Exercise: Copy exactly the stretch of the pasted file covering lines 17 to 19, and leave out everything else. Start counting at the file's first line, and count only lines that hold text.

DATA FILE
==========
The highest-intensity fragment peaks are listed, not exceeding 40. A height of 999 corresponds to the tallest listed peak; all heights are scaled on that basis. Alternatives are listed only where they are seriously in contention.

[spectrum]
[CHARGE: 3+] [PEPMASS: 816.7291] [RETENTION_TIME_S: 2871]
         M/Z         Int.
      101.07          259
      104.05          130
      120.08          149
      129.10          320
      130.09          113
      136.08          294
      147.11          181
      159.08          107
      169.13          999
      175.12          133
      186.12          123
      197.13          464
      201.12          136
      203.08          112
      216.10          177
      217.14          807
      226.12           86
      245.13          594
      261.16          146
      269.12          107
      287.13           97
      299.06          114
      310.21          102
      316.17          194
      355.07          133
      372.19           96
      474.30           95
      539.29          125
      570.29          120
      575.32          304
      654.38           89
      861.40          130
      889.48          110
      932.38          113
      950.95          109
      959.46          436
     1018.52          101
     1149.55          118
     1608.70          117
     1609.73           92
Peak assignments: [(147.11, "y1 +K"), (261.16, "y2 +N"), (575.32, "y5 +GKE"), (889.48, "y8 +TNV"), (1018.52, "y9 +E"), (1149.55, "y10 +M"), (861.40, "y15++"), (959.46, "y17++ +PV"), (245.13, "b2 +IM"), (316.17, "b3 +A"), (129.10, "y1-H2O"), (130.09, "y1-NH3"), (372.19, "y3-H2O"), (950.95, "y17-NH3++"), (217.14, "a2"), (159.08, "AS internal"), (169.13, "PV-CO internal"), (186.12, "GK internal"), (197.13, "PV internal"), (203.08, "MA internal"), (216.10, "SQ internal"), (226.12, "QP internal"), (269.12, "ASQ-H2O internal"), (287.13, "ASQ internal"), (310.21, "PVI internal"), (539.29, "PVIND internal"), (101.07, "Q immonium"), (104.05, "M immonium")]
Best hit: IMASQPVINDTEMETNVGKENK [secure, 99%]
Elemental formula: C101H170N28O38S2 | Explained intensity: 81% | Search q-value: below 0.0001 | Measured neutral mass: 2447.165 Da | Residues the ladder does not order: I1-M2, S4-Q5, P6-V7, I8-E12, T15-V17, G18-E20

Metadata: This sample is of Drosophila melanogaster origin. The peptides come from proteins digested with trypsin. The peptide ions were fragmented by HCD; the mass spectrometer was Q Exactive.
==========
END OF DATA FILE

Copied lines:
      201.12          136
      203.08          112
      216.10          177